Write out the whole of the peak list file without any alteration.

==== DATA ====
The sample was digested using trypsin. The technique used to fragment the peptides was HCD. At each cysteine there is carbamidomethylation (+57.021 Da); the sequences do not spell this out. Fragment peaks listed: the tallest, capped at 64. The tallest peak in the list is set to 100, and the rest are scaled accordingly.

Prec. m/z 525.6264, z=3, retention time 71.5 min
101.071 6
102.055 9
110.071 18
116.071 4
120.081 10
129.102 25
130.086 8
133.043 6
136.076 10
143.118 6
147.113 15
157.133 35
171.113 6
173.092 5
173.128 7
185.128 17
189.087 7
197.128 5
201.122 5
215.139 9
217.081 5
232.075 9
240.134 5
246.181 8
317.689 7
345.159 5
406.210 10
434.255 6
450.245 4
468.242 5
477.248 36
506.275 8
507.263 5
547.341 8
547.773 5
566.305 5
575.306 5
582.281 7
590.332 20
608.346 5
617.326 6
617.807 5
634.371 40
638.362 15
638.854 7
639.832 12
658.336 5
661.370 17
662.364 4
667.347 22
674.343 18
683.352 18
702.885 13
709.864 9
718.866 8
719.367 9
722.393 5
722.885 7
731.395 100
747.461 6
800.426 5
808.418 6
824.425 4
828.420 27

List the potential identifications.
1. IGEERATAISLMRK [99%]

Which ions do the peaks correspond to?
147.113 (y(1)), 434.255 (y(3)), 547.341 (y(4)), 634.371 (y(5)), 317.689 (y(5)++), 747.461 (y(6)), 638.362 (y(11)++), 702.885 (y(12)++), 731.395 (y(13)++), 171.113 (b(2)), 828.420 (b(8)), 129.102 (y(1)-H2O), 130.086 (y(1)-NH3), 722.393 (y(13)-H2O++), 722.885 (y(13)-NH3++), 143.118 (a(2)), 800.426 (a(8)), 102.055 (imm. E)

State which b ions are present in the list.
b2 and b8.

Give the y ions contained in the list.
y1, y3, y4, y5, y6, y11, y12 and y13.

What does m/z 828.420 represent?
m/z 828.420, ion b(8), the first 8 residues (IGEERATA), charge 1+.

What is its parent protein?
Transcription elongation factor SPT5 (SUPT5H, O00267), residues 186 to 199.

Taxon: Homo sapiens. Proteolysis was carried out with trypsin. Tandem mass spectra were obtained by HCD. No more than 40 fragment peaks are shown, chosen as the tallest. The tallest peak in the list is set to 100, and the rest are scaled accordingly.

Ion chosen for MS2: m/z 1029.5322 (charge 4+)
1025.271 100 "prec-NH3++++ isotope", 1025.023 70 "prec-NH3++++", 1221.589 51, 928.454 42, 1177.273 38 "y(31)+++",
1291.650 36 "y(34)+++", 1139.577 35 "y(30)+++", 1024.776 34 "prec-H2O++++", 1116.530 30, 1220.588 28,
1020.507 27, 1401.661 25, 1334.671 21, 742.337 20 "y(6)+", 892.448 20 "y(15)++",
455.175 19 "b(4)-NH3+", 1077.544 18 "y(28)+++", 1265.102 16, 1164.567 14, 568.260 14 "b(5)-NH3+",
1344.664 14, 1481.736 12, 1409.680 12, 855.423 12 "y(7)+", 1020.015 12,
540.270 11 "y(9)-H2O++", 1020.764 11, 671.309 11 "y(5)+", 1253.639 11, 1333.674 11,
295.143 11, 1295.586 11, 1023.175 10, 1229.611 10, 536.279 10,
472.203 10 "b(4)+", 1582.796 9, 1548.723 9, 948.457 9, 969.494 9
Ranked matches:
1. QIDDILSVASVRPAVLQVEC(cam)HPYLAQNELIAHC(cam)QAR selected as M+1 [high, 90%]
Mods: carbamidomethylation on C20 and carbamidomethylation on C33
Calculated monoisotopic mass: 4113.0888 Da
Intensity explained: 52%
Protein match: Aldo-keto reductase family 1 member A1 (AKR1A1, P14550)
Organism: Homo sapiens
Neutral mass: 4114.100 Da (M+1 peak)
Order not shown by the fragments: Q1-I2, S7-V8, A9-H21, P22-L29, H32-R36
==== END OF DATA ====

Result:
The sample was digested using trypsin. The technique used to fragment the peptides was HCD. At each cysteine there is carbamidomethylation (+57.021 Da); the sequences do not spell this out. Fragment peaks listed: the tallest, capped at 64. The tallest peak in the list is set to 100, and the rest are scaled accordingly.

Prec. m/z 525.6264, z=3, retention time 71.5 min
101.071 6
102.055 9
110.071 18
116.071 4
120.081 10
129.102 25
130.086 8
133.043 6
136.076 10
143.118 6
147.113 15
157.133 35
171.113 6
173.092 5
173.128 7
185.128 17
189.087 7
197.128 5
201.122 5
215.139 9
217.081 5
232.075 9
240.134 5
246.181 8
317.689 7
345.159 5
406.210 10
434.255 6
450.245 4
468.242 5
477.248 36
506.275 8
507.263 5
547.341 8
547.773 5
566.305 5
575.306 5
582.281 7
590.332 20
608.346 5
617.326 6
617.807 5
634.371 40
638.362 15
638.854 7
639.832 12
658.336 5
661.370 17
662.364 4
667.347 22
674.343 18
683.352 18
702.885 13
709.864 9
718.866 8
719.367 9
722.393 5
722.885 7
731.395 100
747.461 6
800.426 5
808.418 6
824.425 4
828.420 27

List the potential identifications.
1. IGEERATAISLMRK [99%]

Which ions do the peaks correspond to?
147.113 (y(1)), 434.255 (y(3)), 547.341 (y(4)), 634.371 (y(5)), 317.689 (y(5)++), 747.461 (y(6)), 638.362 (y(11)++), 702.885 (y(12)++), 731.395 (y(13)++), 171.113 (b(2)), 828.420 (b(8)), 129.102 (y(1)-H2O), 130.086 (y(1)-NH3), 722.393 (y(13)-H2O++), 722.885 (y(13)-NH3++), 143.118 (a(2)), 800.426 (a(8)), 102.055 (imm. E)

State which b ions are present in the list.
b2 and b8.

Give the y ions contained in the list.
y1, y3, y4, y5, y6, y11, y12 and y13.

What does m/z 828.420 represent?
m/z 828.420, ion b(8), the first 8 residues (IGEERATA), charge 1+.

What is its parent protein?
Transcription elongation factor SPT5 (SUPT5H, O00267), residues 186 to 199.

Taxon: Homo sapiens. Proteolysis was carried out with trypsin. Tandem mass spectra were obtained by HCD. No more than 40 fragment peaks are shown, chosen as the tallest. The tallest peak in the list is set to 100, and the rest are scaled accordingly.

Ion chosen for MS2: m/z 1029.5322 (charge 4+)
1025.271 100 "prec-NH3++++ isotope", 1025.023 70 "prec-NH3++++", 1221.589 51, 928.454 42, 1177.273 38 "y(31)+++",
1291.650 36 "y(34)+++", 1139.577 35 "y(30)+++", 1024.776 34 "prec-H2O++++", 1116.530 30, 1220.588 28,
1020.507 27, 1401.661 25, 1334.671 21, 742.337 20 "y(6)+", 892.448 20 "y(15)++",
455.175 19 "b(4)-NH3+", 1077.544 18 "y(28)+++", 1265.102 16, 1164.567 14, 568.260 14 "b(5)-NH3+",
1344.664 14, 1481.736 12, 1409.680 12, 855.423 12 "y(7)+", 1020.015 12,
540.270 11 "y(9)-H2O++", 1020.764 11, 671.309 11 "y(5)+", 1253.639 11, 1333.674 11,
295.143 11, 1295.586 11, 1023.175 10, 1229.611 10, 536.279 10,
472.203 10 "b(4)+", 1582.796 9, 1548.723 9, 948.457 9, 969.494 9
Ranked matches:
1. QIDDILSVASVRPAVLQVEC(cam)HPYLAQNELIAHC(cam)QAR selected as M+1 [high, 90%]
Mods: carbamidomethylation on C20 and carbamidomethylation on C33
Calculated monoisotopic mass: 4113.0888 Da
Intensity explained: 52%
Protein match: Aldo-keto reductase family 1 member A1 (AKR1A1, P14550)
Organism: Homo sapiens
Neutral mass: 4114.100 Da (M+1 peak)
Order not shown by the fragments: Q1-I2, S7-V8, A9-H21, P22-L29, H32-R36